ing: looking down at
one's arm or leg and see-
ing a tick sucking blood
into its torso. This tiny
insect, the deer tick, is
the subject of a medical
controversy among peo-
ple diagnosed with Lyme
Disease, which is found
in all 50 states.
Lyme Disease is the
number one vector borne
disease in the United
States. Left untreated,
Lyme can spread to
joints, heart and the ner-
vous system, so it can be
dangerous.
People spending time
in grassy or wooded ar-
eas like Madison County
are at risk for tick bites
infected with a bacteri-
um called Borrelia
burgdorferi. Dr. Kerry
Clark, a well-known sci-
entific researcher and
professor of epidemiolo-
gy and environmental
health at the University
of North Florida in Jack-
sonville, says that tick
bite infections are signifi-
cantly underreported in
the southern United
States.
If caught early, med-
ical experts say a one or
two-month course of an-
tibiotics seems to control


the symptoms. Unfortu-
nately, some people don't
see ticks right away They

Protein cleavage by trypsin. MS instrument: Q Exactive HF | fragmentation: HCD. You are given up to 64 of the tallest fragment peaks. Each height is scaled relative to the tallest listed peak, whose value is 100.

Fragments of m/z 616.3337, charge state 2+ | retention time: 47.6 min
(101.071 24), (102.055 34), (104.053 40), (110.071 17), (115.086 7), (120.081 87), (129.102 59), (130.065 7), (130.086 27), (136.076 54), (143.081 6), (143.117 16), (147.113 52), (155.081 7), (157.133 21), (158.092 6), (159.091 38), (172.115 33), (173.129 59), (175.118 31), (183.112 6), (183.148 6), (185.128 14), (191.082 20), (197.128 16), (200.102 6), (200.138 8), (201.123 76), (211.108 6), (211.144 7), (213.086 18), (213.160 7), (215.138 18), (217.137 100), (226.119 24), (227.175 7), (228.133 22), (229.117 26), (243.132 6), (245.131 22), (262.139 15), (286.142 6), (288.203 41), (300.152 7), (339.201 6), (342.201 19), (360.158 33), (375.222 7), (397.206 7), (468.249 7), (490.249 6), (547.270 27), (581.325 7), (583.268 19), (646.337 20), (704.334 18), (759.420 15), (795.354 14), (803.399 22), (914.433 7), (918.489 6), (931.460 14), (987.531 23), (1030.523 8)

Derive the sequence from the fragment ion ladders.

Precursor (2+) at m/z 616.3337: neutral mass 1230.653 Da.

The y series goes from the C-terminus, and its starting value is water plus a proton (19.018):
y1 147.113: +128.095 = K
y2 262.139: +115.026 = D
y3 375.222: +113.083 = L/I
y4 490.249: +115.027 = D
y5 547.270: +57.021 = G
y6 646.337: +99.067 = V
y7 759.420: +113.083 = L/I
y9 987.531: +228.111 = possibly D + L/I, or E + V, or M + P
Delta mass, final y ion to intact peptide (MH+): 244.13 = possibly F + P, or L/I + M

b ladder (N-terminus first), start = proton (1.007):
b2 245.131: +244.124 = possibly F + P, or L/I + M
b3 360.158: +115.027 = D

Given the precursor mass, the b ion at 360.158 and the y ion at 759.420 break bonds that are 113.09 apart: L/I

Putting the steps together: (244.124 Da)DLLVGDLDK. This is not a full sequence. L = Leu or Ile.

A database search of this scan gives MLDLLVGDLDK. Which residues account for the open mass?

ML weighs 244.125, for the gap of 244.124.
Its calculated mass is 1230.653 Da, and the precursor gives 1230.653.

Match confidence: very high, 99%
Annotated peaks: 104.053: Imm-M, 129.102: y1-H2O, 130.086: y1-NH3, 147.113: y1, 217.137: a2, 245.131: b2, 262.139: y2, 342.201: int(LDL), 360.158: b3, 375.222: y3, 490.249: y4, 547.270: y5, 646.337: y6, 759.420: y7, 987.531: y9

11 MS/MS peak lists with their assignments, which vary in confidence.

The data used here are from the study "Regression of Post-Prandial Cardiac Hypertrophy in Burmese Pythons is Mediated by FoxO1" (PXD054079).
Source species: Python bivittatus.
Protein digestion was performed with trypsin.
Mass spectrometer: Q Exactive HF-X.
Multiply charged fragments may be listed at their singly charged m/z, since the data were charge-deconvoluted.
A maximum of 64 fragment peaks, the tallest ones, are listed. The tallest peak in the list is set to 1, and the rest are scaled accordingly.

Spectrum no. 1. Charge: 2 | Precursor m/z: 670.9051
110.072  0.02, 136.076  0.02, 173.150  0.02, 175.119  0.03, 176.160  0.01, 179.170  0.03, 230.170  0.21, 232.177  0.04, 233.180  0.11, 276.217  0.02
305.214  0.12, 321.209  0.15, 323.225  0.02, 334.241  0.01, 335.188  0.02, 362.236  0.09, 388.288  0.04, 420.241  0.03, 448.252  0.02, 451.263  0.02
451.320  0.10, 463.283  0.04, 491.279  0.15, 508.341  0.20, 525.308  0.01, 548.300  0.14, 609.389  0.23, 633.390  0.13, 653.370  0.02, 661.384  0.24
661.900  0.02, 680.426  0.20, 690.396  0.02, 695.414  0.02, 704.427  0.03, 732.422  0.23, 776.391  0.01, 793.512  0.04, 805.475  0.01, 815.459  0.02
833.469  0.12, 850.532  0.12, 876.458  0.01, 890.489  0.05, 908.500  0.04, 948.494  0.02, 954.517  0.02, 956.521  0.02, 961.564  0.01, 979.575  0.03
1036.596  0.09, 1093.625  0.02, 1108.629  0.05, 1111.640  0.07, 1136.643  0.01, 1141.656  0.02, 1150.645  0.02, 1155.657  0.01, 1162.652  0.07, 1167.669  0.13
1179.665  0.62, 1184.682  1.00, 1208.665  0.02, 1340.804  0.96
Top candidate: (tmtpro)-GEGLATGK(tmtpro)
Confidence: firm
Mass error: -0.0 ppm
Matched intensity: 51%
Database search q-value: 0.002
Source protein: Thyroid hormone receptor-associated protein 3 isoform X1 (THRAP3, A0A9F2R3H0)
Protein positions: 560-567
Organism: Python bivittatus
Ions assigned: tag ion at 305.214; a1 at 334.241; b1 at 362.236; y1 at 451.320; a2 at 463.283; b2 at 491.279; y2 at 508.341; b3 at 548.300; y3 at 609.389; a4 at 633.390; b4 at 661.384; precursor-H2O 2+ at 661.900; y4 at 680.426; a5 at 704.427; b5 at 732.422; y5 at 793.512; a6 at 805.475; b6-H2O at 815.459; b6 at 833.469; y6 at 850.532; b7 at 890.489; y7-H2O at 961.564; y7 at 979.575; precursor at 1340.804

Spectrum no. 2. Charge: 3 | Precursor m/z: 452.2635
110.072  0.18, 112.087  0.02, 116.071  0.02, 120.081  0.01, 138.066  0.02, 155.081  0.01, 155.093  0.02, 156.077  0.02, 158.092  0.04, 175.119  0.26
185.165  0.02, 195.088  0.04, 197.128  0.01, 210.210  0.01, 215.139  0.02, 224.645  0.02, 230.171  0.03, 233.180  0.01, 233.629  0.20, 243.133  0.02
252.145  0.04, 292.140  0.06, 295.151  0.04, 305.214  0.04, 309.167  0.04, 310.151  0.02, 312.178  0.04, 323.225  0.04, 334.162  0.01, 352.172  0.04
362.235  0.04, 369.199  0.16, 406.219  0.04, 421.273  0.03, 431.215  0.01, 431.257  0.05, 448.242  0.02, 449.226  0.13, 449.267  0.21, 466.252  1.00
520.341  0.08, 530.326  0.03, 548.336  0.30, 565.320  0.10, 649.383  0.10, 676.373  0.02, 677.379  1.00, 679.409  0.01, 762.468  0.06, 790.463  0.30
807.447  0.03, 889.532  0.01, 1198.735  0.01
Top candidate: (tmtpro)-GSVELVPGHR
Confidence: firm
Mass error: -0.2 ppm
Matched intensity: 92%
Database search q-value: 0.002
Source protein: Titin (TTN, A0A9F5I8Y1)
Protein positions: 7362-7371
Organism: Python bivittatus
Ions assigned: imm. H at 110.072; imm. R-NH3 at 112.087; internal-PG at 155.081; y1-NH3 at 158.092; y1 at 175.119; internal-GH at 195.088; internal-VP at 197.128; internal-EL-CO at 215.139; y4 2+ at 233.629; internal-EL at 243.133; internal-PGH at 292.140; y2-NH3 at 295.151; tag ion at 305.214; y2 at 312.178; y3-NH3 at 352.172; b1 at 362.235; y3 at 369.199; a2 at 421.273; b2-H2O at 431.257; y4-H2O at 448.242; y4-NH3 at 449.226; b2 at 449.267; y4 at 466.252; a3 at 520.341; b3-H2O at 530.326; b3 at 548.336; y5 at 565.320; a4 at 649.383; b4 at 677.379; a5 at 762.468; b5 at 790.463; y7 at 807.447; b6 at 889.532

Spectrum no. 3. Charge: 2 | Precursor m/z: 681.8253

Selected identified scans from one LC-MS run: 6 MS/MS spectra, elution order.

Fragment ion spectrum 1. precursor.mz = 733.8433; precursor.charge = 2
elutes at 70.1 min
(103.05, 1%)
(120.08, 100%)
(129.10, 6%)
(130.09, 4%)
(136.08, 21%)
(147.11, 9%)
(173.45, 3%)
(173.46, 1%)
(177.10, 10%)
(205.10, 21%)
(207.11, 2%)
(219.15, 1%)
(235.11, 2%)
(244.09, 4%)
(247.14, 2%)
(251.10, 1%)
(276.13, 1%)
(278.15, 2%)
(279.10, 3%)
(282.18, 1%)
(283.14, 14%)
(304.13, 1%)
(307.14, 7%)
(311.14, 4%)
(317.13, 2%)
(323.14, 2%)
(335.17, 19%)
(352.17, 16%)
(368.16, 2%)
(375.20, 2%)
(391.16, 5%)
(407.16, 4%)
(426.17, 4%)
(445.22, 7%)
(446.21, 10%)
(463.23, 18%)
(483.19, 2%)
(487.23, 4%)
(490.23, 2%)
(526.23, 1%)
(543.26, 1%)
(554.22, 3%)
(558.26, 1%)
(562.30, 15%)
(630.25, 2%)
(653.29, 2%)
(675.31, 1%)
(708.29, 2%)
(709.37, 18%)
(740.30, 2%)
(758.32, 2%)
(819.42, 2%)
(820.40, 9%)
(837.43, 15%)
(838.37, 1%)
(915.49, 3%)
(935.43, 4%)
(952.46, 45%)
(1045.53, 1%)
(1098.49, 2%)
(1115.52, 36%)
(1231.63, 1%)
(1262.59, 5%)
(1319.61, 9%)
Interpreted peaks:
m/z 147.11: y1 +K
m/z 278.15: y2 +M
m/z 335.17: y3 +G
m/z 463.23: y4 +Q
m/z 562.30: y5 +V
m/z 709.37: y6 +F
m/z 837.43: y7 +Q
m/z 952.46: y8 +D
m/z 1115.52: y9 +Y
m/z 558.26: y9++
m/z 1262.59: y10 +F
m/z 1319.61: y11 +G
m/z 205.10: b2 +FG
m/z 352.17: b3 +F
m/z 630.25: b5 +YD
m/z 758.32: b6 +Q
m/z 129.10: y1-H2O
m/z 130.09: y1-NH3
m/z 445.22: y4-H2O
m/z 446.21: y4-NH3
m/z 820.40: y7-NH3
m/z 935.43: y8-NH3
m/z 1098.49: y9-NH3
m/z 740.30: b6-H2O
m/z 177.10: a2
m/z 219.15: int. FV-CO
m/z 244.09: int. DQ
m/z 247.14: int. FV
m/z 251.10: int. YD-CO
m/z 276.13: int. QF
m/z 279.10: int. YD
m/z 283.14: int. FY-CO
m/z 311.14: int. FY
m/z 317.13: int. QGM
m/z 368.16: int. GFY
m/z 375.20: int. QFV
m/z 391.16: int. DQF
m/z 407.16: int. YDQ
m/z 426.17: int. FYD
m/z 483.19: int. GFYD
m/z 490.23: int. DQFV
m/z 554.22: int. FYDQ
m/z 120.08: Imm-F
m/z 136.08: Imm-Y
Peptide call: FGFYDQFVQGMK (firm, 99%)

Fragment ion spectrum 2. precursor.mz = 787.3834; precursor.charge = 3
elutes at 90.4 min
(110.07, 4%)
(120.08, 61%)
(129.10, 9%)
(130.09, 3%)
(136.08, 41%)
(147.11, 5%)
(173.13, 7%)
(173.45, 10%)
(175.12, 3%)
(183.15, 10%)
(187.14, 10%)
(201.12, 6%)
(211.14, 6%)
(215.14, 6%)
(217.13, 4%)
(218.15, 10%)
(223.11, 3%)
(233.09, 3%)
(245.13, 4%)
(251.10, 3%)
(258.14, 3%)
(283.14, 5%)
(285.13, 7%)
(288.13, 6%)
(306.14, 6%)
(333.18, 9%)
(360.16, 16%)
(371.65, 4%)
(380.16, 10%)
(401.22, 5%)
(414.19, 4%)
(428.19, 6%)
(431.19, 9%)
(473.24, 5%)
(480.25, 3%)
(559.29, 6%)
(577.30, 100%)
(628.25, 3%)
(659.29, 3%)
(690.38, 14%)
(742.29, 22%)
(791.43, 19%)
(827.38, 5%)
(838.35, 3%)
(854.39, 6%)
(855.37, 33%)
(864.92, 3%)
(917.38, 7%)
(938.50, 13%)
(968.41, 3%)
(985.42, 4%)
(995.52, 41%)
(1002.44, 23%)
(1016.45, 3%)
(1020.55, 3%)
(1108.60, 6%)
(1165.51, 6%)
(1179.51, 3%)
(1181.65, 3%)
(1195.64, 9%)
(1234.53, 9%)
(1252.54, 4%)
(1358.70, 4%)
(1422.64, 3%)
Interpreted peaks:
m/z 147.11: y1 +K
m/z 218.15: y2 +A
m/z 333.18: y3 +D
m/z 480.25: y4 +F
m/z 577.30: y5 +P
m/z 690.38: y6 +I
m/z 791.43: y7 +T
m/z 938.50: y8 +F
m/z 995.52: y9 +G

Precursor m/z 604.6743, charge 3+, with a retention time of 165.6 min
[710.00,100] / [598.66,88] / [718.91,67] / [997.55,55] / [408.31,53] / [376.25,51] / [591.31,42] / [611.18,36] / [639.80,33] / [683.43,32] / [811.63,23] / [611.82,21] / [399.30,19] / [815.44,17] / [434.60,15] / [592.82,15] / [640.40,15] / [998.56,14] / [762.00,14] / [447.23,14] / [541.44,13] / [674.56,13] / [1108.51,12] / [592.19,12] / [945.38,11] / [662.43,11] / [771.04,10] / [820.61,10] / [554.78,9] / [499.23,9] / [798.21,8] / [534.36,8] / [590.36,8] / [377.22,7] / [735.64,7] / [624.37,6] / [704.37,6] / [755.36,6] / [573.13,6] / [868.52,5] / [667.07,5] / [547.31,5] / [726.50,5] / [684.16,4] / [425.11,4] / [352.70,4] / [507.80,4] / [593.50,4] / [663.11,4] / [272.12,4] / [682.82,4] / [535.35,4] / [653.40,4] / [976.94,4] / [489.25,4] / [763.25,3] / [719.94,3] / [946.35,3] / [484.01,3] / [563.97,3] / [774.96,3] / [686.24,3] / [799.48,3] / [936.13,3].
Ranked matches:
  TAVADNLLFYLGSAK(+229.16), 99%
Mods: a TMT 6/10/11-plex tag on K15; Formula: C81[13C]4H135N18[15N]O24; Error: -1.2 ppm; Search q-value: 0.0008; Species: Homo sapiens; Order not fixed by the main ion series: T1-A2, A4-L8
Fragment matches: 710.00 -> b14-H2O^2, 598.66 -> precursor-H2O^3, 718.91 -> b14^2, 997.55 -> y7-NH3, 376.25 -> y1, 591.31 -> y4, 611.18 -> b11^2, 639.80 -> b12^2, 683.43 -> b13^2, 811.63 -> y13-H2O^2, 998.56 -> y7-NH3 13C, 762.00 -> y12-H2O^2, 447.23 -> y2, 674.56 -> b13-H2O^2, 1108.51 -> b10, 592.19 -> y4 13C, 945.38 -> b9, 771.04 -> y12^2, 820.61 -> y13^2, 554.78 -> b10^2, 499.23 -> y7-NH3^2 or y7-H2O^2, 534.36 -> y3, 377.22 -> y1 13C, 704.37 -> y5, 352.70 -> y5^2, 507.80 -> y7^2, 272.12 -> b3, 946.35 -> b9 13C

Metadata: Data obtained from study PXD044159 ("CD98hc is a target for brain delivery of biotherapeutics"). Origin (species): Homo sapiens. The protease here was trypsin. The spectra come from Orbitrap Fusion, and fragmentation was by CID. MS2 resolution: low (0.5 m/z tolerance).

may delay getting antibi-
otic treatment, even after
developing a ring-like
rash around the tick bite,
flu-like symptoms or fa-
tigue.
The question is, will
they end up with nerve or
joint damage, experience
arthritis pain, mental
confusion, Bell's palsy,
memory problems,
headaches or muscle
spasms as a result? Some
patients say Lyme Dis-
ease never goes away
with these mystifying
symptoms and they're
angry at doctors who dis-
agree. For instance, it's
been rumored that entire
families have been infect-
ed with Lyme Disease
around Paynes Prairie in
Gainesville.
On the opposing
side, some physicians
and researchers say
Lyme Disease can't be-
come chronic and most
symptoms are gone in a
year. They claim that
continuing symptoms
are not caused by Lyme
Disease, but something
else. Still, many infected
patients aren't satisfied
with this explanation af-